Using Counterconditioning to Stop a Border Collie from Barking in Marina del Rey

By: David Codr

Published Date: December 7, 2017

For this Marina del Rey dog training session we worked with Sky, a 2 year-old Border Collie mix who barks when people knock on the door, jumps up on people and pulls on the leash.

Although she didn’t jump up on me in the greeting, I shared a dog training trick with her guardian to train the dog to stop jumping up on people. The guardian and her room mates can help by avoiding petting Sky when she is excited, like when they first come home.

Anything your dog is doing when you pet it is what you are rewarding and amplifying. So if you come home and pet an excited dog, the next time you will have an even more excited dog. Over time, this repetitive interaction can cause a dog to get so worked up they literally can’t control themselves.

We started things out by sitting down to discuss Sky’s dog behavior problems and her daily life. I discovered that Sky dint have a lot of structure in her life which likely resulted in the dog thinking she was a peer to her guardian instead of a follower.

But when a dog sees you as a peer, then listening to you becomes optional Additionally many dogs start to think they need to protect or look out for their humans which can lead to many other dog behavior problems.

After showing the guardian how to pet with a purpose and use passive training to entice Sky to improve her behavior, we headed back into the living room so I could show the guardian how to stop dog barking at things outside the door via counterconditioning.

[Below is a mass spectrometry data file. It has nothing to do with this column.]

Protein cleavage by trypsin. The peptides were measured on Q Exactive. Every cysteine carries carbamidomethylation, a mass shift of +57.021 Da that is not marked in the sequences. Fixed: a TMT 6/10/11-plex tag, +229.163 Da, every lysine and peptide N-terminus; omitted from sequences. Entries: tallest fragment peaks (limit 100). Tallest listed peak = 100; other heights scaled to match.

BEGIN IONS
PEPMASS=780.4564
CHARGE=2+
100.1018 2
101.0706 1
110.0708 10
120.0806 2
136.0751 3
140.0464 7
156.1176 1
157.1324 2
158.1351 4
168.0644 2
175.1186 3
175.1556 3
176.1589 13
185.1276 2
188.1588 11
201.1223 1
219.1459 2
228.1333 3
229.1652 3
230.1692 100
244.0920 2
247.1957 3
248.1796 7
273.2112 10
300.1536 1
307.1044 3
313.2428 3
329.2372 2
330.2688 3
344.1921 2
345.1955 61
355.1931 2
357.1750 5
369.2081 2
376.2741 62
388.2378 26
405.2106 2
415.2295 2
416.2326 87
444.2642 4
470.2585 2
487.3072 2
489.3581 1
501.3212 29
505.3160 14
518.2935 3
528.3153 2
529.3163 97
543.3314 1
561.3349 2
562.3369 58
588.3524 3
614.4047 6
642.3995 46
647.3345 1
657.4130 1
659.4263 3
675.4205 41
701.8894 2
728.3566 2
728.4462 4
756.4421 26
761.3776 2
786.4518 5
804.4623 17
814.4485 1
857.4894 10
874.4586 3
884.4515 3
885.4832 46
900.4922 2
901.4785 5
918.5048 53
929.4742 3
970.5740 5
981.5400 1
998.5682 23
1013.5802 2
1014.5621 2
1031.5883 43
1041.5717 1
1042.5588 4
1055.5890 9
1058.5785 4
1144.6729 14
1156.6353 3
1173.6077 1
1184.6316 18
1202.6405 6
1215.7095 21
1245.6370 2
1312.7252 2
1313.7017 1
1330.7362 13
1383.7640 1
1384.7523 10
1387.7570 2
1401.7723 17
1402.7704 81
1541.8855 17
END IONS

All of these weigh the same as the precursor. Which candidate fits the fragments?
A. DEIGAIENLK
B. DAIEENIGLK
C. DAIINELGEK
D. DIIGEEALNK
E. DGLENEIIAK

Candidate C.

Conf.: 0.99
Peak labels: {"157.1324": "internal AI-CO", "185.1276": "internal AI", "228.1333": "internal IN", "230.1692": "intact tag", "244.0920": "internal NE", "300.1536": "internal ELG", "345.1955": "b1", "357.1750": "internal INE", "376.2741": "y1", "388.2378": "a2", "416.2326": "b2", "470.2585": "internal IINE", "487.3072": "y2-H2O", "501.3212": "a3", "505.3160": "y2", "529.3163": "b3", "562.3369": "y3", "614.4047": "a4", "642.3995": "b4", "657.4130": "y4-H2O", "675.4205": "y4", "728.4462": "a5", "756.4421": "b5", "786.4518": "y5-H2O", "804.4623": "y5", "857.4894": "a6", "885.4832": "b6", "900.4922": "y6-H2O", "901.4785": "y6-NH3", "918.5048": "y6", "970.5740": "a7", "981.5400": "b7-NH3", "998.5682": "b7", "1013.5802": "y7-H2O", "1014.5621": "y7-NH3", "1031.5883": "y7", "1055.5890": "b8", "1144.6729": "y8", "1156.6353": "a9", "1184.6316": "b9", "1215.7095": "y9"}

It took a little time and orchestration, but within a few minutes Sky had stopped barking when the room mate knocked on the door. Its going to take a week or two of practicing this exercise a few times a day (throughout the day) before Sky stops barking when people know at the door.

The guardians can also use this same counterconditioning technique to stop Sky from barking at other sights and sounds. If she goes slowly and work up the intensity of the stimulus, the guardian should be able to get Sky to stay quiet when encountering all kinds of noises the used to make her start barking.

My fingers were a little raw after filming the above exercise so I suggested Sky’s guardian practice an exercise that will help her learn to take treats more gently. We call this having a soft mouth.

We covered quite a few other dog training secrets in this session. To help the guardian remember them all,we shot a roadmap to success video where I summarized most of it. You can watch this summary by clicking on the video below.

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This post was written by: David Codr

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